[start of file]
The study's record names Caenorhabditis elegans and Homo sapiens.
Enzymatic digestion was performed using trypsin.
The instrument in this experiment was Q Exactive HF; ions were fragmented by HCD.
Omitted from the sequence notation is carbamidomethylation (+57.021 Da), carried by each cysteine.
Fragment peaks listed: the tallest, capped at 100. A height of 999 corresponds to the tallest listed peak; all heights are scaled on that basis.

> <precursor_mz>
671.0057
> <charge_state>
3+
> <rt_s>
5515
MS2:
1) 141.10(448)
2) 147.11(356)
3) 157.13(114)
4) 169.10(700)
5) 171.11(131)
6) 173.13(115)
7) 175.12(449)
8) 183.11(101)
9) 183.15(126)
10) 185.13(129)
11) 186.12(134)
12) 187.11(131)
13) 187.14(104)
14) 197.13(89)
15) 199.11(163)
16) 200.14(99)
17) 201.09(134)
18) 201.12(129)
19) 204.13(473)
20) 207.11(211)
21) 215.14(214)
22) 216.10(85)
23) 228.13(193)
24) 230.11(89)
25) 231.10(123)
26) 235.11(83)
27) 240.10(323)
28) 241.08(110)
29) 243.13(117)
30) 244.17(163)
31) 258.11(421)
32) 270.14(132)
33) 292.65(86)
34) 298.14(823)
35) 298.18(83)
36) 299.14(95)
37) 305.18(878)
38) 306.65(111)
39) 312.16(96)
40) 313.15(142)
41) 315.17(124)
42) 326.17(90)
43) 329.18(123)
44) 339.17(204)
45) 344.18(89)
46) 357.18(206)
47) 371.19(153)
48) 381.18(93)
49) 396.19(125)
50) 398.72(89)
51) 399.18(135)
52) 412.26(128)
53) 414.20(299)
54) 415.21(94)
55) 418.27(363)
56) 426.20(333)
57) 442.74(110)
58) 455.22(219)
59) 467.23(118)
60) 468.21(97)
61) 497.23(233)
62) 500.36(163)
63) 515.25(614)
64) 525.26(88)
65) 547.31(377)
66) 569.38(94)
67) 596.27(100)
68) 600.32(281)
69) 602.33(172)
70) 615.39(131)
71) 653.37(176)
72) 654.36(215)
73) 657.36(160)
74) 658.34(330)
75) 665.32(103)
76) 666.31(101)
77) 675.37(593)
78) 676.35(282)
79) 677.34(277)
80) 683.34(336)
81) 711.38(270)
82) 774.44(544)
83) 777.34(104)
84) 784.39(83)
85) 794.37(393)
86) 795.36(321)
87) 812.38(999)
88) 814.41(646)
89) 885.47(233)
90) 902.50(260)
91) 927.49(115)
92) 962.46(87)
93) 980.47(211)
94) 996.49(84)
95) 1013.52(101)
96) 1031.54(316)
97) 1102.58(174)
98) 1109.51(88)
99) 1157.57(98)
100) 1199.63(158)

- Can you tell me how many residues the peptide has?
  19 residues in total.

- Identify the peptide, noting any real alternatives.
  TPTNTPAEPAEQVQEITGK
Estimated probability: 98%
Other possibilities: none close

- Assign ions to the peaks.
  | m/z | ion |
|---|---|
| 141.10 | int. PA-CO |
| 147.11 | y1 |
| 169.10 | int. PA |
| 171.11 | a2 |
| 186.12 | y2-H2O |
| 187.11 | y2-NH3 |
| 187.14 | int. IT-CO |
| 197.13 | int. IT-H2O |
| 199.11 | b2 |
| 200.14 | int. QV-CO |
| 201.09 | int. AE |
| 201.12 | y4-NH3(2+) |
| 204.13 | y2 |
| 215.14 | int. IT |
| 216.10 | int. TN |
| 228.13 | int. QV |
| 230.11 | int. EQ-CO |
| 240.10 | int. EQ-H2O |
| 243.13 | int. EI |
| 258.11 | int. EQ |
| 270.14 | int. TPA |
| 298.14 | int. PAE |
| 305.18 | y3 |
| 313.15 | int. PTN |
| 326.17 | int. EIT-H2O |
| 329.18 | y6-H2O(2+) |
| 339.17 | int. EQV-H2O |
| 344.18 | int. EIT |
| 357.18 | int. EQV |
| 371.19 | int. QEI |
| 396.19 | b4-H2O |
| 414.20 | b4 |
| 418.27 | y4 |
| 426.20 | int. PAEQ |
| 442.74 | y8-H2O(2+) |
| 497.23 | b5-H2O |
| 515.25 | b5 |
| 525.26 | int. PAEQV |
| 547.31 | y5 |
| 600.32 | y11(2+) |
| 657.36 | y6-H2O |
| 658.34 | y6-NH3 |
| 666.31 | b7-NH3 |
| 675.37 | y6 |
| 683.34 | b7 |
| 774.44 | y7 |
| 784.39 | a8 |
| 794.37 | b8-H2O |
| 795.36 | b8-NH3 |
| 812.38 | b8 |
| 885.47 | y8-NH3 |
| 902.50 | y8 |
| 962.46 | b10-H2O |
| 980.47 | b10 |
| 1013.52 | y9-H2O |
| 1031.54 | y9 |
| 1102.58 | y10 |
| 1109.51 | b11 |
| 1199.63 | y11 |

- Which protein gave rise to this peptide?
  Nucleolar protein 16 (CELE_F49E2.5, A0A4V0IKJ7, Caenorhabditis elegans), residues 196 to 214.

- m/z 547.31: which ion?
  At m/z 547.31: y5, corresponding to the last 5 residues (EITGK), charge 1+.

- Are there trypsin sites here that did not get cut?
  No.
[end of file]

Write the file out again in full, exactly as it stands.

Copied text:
The study's record names Caenorhabditis elegans and Homo sapiens.
Enzymatic digestion was performed using trypsin.
The instrument in this experiment was Q Exactive HF; ions were fragmented by HCD.
Omitted from the sequence notation is carbamidomethylation (+57.021 Da), carried by each cysteine.
Fragment peaks listed: the tallest, capped at 100. A height of 999 corresponds to the tallest listed peak; all heights are scaled on that basis.

> <precursor_mz>
671.0057
> <charge_state>
3+
> <rt_s>
5515
MS2:
1) 141.10(448)
2) 147.11(356)
3) 157.13(114)
4) 169.10(700)
5) 171.11(131)
6) 173.13(115)
7) 175.12(449)
8) 183.11(101)
9) 183.15(126)
10) 185.13(129)
11) 186.12(134)
12) 187.11(131)
13) 187.14(104)
14) 197.13(89)
15) 199.11(163)
16) 200.14(99)
17) 201.09(134)
18) 201.12(129)
19) 204.13(473)
20) 207.11(211)
21) 215.14(214)
22) 216.10(85)
23) 228.13(193)
24) 230.11(89)
25) 231.10(123)
26) 235.11(83)
27) 240.10(323)
28) 241.08(110)
29) 243.13(117)
30) 244.17(163)
31) 258.11(421)
32) 270.14(132)
33) 292.65(86)
34) 298.14(823)
35) 298.18(83)
36) 299.14(95)
37) 305.18(878)
38) 306.65(111)
39) 312.16(96)
40) 313.15(142)
41) 315.17(124)
42) 326.17(90)
43) 329.18(123)
44) 339.17(204)
45) 344.18(89)
46) 357.18(206)
47) 371.19(153)
48) 381.18(93)
49) 396.19(125)
50) 398.72(89)
51) 399.18(135)
52) 412.26(128)
53) 414.20(299)
54) 415.21(94)
55) 418.27(363)
56) 426.20(333)
57) 442.74(110)
58) 455.22(219)
59) 467.23(118)
60) 468.21(97)
61) 497.23(233)
62) 500.36(163)
63) 515.25(614)
64) 525.26(88)
65) 547.31(377)
66) 569.38(94)
67) 596.27(100)
68) 600.32(281)
69) 602.33(172)
70) 615.39(131)
71) 653.37(176)
72) 654.36(215)
73) 657.36(160)
74) 658.34(330)
75) 665.32(103)
76) 666.31(101)
77) 675.37(593)
78) 676.35(282)
79) 677.34(277)
80) 683.34(336)
81) 711.38(270)
82) 774.44(544)
83) 777.34(104)
84) 784.39(83)
85) 794.37(393)
86) 795.36(321)
87) 812.38(999)
88) 814.41(646)
89) 885.47(233)
90) 902.50(260)
91) 927.49(115)
92) 962.46(87)
93) 980.47(211)
94) 996.49(84)
95) 1013.52(101)
96) 1031.54(316)
97) 1102.58(174)
98) 1109.51(88)
99) 1157.57(98)
100) 1199.63(158)

- Can you tell me how many residues the peptide has?
  19 residues in total.

- Identify the peptide, noting any real alternatives.
  TPTNTPAEPAEQVQEITGK
Estimated probability: 98%
Other possibilities: none close

- Assign ions to the peaks.
  | m/z | ion |
|---|---|
| 141.10 | int. PA-CO |
| 147.11 | y1 |
| 169.10 | int. PA |
| 171.11 | a2 |
| 186.12 | y2-H2O |
| 187.11 | y2-NH3 |
| 187.14 | int. IT-CO |
| 197.13 | int. IT-H2O |
| 199.11 | b2 |
| 200.14 | int. QV-CO |
| 201.09 | int. AE |
| 201.12 | y4-NH3(2+) |
| 204.13 | y2 |
| 215.14 | int. IT |
| 216.10 | int. TN |
| 228.13 | int. QV |
| 230.11 | int. EQ-CO |
| 240.10 | int. EQ-H2O |
| 243.13 | int. EI |
| 258.11 | int. EQ |
| 270.14 | int. TPA |
| 298.14 | int. PAE |
| 305.18 | y3 |
| 313.15 | int. PTN |
| 326.17 | int. EIT-H2O |
| 329.18 | y6-H2O(2+) |
| 339.17 | int. EQV-H2O |
| 344.18 | int. EIT |
| 357.18 | int. EQV |
| 371.19 | int. QEI |
| 396.19 | b4-H2O |
| 414.20 | b4 |
| 418.27 | y4 |
| 426.20 | int. PAEQ |
| 442.74 | y8-H2O(2+) |
| 497.23 | b5-H2O |
| 515.25 | b5 |
| 525.26 | int. PAEQV |
| 547.31 | y5 |
| 600.32 | y11(2+) |
| 657.36 | y6-H2O |
| 658.34 | y6-NH3 |
| 666.31 | b7-NH3 |
| 675.37 | y6 |
| 683.34 | b7 |
| 774.44 | y7 |
| 784.39 | a8 |
| 794.37 | b8-H2O |
| 795.36 | b8-NH3 |
| 812.38 | b8 |
| 885.47 | y8-NH3 |
| 902.50 | y8 |
| 962.46 | b10-H2O |
| 980.47 | b10 |
| 1013.52 | y9-H2O |
| 1031.54 | y9 |
| 1102.58 | y10 |
| 1109.51 | b11 |
| 1199.63 | y11 |

- Which protein gave rise to this peptide?
  Nucleolar protein 16 (CELE_F49E2.5, A0A4V0IKJ7, Caenorhabditis elegans), residues 196 to 214.

- m/z 547.31: which ion?
  At m/z 547.31: y5, corresponding to the last 5 residues (EITGK), charge 1+.

- Are there trypsin sites here that did not get cut?
  No.